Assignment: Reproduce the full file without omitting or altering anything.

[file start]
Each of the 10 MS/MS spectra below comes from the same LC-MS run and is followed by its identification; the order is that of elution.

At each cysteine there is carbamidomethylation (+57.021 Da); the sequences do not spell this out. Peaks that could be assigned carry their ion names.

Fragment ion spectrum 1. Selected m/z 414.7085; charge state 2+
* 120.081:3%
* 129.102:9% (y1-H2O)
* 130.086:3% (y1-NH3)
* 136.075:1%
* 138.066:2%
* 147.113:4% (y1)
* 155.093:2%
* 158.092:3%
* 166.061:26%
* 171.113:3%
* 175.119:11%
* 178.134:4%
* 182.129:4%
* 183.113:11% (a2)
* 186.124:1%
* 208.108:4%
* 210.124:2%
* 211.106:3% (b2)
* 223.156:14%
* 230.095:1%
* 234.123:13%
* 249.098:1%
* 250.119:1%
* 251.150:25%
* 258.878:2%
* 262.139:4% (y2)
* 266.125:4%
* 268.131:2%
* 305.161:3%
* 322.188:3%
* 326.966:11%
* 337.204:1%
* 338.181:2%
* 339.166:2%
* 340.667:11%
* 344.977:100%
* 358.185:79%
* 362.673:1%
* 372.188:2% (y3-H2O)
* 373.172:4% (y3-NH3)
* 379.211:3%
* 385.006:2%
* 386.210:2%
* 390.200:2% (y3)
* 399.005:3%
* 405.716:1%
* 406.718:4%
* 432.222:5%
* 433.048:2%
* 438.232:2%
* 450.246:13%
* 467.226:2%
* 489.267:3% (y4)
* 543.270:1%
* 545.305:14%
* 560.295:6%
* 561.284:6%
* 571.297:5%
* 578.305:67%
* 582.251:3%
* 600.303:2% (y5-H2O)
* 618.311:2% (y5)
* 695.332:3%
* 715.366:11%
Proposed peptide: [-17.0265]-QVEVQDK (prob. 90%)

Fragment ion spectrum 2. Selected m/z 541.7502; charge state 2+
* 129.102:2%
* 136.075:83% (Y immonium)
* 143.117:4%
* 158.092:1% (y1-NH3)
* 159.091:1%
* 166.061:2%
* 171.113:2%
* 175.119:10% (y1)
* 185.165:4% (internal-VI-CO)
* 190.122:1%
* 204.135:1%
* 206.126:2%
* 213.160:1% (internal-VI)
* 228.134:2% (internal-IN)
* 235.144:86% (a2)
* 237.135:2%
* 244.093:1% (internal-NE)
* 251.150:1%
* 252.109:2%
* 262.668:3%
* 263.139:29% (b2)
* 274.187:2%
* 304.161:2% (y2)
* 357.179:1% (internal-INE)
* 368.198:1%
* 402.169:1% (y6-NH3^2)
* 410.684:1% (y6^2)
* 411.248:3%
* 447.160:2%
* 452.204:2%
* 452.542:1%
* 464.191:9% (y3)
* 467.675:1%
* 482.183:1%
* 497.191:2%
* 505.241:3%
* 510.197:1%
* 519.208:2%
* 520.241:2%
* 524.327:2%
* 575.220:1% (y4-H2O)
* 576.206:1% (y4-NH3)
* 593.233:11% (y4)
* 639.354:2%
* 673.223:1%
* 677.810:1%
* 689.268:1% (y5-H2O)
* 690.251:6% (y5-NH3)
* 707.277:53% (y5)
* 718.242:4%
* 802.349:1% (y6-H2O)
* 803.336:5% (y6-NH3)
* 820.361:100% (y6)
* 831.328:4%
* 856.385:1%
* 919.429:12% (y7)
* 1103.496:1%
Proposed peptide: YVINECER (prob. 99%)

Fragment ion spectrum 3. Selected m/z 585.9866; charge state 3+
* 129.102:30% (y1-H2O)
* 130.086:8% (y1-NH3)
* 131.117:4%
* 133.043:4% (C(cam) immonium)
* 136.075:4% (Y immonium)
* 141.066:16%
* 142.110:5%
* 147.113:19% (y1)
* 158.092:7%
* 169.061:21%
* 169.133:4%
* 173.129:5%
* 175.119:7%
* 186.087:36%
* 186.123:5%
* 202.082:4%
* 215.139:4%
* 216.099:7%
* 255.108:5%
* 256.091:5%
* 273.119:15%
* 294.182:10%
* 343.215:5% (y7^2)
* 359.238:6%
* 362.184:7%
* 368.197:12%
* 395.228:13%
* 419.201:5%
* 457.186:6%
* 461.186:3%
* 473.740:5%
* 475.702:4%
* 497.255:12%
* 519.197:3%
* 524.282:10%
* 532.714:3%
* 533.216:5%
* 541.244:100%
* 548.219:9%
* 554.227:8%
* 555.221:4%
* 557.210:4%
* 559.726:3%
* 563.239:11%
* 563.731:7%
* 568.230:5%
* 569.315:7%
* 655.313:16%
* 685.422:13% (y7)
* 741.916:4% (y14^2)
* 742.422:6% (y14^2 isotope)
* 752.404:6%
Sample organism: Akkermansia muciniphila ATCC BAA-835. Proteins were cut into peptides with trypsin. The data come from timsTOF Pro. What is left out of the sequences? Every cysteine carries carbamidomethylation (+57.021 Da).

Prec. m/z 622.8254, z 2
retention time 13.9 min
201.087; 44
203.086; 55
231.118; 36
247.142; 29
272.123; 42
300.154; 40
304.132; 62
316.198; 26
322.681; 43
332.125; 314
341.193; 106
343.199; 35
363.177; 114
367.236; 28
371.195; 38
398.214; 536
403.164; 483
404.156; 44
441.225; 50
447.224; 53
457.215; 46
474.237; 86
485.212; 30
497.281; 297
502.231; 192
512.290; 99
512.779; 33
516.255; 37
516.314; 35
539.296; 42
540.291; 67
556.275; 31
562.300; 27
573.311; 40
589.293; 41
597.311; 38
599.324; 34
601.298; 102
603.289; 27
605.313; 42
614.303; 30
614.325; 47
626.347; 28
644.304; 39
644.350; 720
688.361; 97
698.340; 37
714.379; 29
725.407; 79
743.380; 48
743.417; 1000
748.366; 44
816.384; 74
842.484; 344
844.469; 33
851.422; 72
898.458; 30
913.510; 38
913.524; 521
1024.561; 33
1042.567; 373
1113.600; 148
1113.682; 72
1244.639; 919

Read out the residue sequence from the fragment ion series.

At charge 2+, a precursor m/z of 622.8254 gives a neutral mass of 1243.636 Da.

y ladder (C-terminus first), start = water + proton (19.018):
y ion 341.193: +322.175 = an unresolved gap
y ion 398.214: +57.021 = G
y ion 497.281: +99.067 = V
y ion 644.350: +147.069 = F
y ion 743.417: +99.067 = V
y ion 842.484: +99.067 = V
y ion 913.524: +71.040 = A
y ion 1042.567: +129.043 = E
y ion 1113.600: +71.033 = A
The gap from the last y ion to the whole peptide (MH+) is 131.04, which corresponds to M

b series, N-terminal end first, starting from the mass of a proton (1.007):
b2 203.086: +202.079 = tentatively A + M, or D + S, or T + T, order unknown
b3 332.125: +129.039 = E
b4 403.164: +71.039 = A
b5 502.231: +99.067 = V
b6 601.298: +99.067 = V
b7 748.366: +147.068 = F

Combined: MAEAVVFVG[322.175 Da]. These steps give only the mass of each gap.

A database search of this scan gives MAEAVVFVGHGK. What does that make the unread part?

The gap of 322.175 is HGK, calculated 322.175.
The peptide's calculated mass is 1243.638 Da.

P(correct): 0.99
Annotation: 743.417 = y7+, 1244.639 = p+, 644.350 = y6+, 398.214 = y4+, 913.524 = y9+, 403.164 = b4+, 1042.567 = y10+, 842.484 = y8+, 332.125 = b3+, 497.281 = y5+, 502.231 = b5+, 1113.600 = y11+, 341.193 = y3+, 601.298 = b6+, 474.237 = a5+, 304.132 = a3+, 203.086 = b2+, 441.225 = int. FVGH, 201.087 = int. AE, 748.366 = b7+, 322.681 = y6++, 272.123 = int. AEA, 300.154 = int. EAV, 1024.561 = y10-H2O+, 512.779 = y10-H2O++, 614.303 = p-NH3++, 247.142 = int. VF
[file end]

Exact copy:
Each of the 10 MS/MS spectra below comes from the same LC-MS run and is followed by its identification; the order is that of elution.

At each cysteine there is carbamidomethylation (+57.021 Da); the sequences do not spell this out. Peaks that could be assigned carry their ion names.

Fragment ion spectrum 1. Selected m/z 414.7085; charge state 2+
* 120.081:3%
* 129.102:9% (y1-H2O)
* 130.086:3% (y1-NH3)
* 136.075:1%
* 138.066:2%
* 147.113:4% (y1)
* 155.093:2%
* 158.092:3%
* 166.061:26%
* 171.113:3%
* 175.119:11%
* 178.134:4%
* 182.129:4%
* 183.113:11% (a2)
* 186.124:1%
* 208.108:4%
* 210.124:2%
* 211.106:3% (b2)
* 223.156:14%
* 230.095:1%
* 234.123:13%
* 249.098:1%
* 250.119:1%
* 251.150:25%
* 258.878:2%
* 262.139:4% (y2)
* 266.125:4%
* 268.131:2%
* 305.161:3%
* 322.188:3%
* 326.966:11%
* 337.204:1%
* 338.181:2%
* 339.166:2%
* 340.667:11%
* 344.977:100%
* 358.185:79%
* 362.673:1%
* 372.188:2% (y3-H2O)
* 373.172:4% (y3-NH3)
* 379.211:3%
* 385.006:2%
* 386.210:2%
* 390.200:2% (y3)
* 399.005:3%
* 405.716:1%
* 406.718:4%
* 432.222:5%
* 433.048:2%
* 438.232:2%
* 450.246:13%
* 467.226:2%
* 489.267:3% (y4)
* 543.270:1%
* 545.305:14%
* 560.295:6%
* 561.284:6%
* 571.297:5%
* 578.305:67%
* 582.251:3%
* 600.303:2% (y5-H2O)
* 618.311:2% (y5)
* 695.332:3%
* 715.366:11%
Proposed peptide: [-17.0265]-QVEVQDK (prob. 90%)

Fragment ion spectrum 2. Selected m/z 541.7502; charge state 2+
* 129.102:2%
* 136.075:83% (Y immonium)
* 143.117:4%
* 158.092:1% (y1-NH3)
* 159.091:1%
* 166.061:2%
* 171.113:2%
* 175.119:10% (y1)
* 185.165:4% (internal-VI-CO)
* 190.122:1%
* 204.135:1%
* 206.126:2%
* 213.160:1% (internal-VI)
* 228.134:2% (internal-IN)
* 235.144:86% (a2)
* 237.135:2%
* 244.093:1% (internal-NE)
* 251.150:1%
* 252.109:2%
* 262.668:3%
* 263.139:29% (b2)
* 274.187:2%
* 304.161:2% (y2)
* 357.179:1% (internal-INE)
* 368.198:1%
* 402.169:1% (y6-NH3^2)
* 410.684:1% (y6^2)
* 411.248:3%
* 447.160:2%
* 452.204:2%
* 452.542:1%
* 464.191:9% (y3)
* 467.675:1%
* 482.183:1%
* 497.191:2%
* 505.241:3%
* 510.197:1%
* 519.208:2%
* 520.241:2%
* 524.327:2%
* 575.220:1% (y4-H2O)
* 576.206:1% (y4-NH3)
* 593.233:11% (y4)
* 639.354:2%
* 673.223:1%
* 677.810:1%
* 689.268:1% (y5-H2O)
* 690.251:6% (y5-NH3)
* 707.277:53% (y5)
* 718.242:4%
* 802.349:1% (y6-H2O)
* 803.336:5% (y6-NH3)
* 820.361:100% (y6)
* 831.328:4%
* 856.385:1%
* 919.429:12% (y7)
* 1103.496:1%
Proposed peptide: YVINECER (prob. 99%)

Fragment ion spectrum 3. Selected m/z 585.9866; charge state 3+
* 129.102:30% (y1-H2O)
* 130.086:8% (y1-NH3)
* 131.117:4%
* 133.043:4% (C(cam) immonium)
* 136.075:4% (Y immonium)
* 141.066:16%
* 142.110:5%
* 147.113:19% (y1)
* 158.092:7%
* 169.061:21%
* 169.133:4%
* 173.129:5%
* 175.119:7%
* 186.087:36%
* 186.123:5%
* 202.082:4%
* 215.139:4%
* 216.099:7%
* 255.108:5%
* 256.091:5%
* 273.119:15%
* 294.182:10%
* 343.215:5% (y7^2)
* 359.238:6%
* 362.184:7%
* 368.197:12%
* 395.228:13%
* 419.201:5%
* 457.186:6%
* 461.186:3%
* 473.740:5%
* 475.702:4%
* 497.255:12%
* 519.197:3%
* 524.282:10%
* 532.714:3%
* 533.216:5%
* 541.244:100%
* 548.219:9%
* 554.227:8%
* 555.221:4%
* 557.210:4%
* 559.726:3%
* 563.239:11%
* 563.731:7%
* 568.230:5%
* 569.315:7%
* 655.313:16%
* 685.422:13% (y7)
* 741.916:4% (y14^2)
* 742.422:6% (y14^2 isotope)
* 752.404:6%
Sample organism: Akkermansia muciniphila ATCC BAA-835. Proteins were cut into peptides with trypsin. The data come from timsTOF Pro. What is left out of the sequences? Every cysteine carries carbamidomethylation (+57.021 Da).

Prec. m/z 622.8254, z 2
retention time 13.9 min
201.087; 44
203.086; 55
231.118; 36
247.142; 29
272.123; 42
300.154; 40
304.132; 62
316.198; 26
322.681; 43
332.125; 314
341.193; 106
343.199; 35
363.177; 114
367.236; 28
371.195; 38
398.214; 536
403.164; 483
404.156; 44
441.225; 50
447.224; 53
457.215; 46
474.237; 86
485.212; 30
497.281; 297
502.231; 192
512.290; 99
512.779; 33
516.255; 37
516.314; 35
539.296; 42
540.291; 67
556.275; 31
562.300; 27
573.311; 40
589.293; 41
597.311; 38
599.324; 34
601.298; 102
603.289; 27
605.313; 42
614.303; 30
614.325; 47
626.347; 28
644.304; 39
644.350; 720
688.361; 97
698.340; 37
714.379; 29
725.407; 79
743.380; 48
743.417; 1000
748.366; 44
816.384; 74
842.484; 344
844.469; 33
851.422; 72
898.458; 30
913.510; 38
913.524; 521
1024.561; 33
1042.567; 373
1113.600; 148
1113.682; 72
1244.639; 919

Read out the residue sequence from the fragment ion series.

At charge 2+, a precursor m/z of 622.8254 gives a neutral mass of 1243.636 Da.

y ladder (C-terminus first), start = water + proton (19.018):
y ion 341.193: +322.175 = an unresolved gap
y ion 398.214: +57.021 = G
y ion 497.281: +99.067 = V
y ion 644.350: +147.069 = F
y ion 743.417: +99.067 = V
y ion 842.484: +99.067 = V
y ion 913.524: +71.040 = A
y ion 1042.567: +129.043 = E
y ion 1113.600: +71.033 = A
The gap from the last y ion to the whole peptide (MH+) is 131.04, which corresponds to M

b series, N-terminal end first, starting from the mass of a proton (1.007):
b2 203.086: +202.079 = tentatively A + M, or D + S, or T + T, order unknown
b3 332.125: +129.039 = E
b4 403.164: +71.039 = A
b5 502.231: +99.067 = V
b6 601.298: +99.067 = V
b7 748.366: +147.068 = F

Combined: MAEAVVFVG[322.175 Da]. These steps give only the mass of each gap.

A database search of this scan gives MAEAVVFVGHGK. What does that make the unread part?

The gap of 322.175 is HGK, calculated 322.175.
The peptide's calculated mass is 1243.638 Da.

P(correct): 0.99
Annotation: 743.417 = y7+, 1244.639 = p+, 644.350 = y6+, 398.214 = y4+, 913.524 = y9+, 403.164 = b4+, 1042.567 = y10+, 842.484 = y8+, 332.125 = b3+, 497.281 = y5+, 502.231 = b5+, 1113.600 = y11+, 341.193 = y3+, 601.298 = b6+, 474.237 = a5+, 304.132 = a3+, 203.086 = b2+, 441.225 = int. FVGH, 201.087 = int. AE, 748.366 = b7+, 322.681 = y6++, 272.123 = int. AEA, 300.154 = int. EAV, 1024.561 = y10-H2O+, 512.779 = y10-H2O++, 614.303 = p-NH3++, 247.142 = int. VF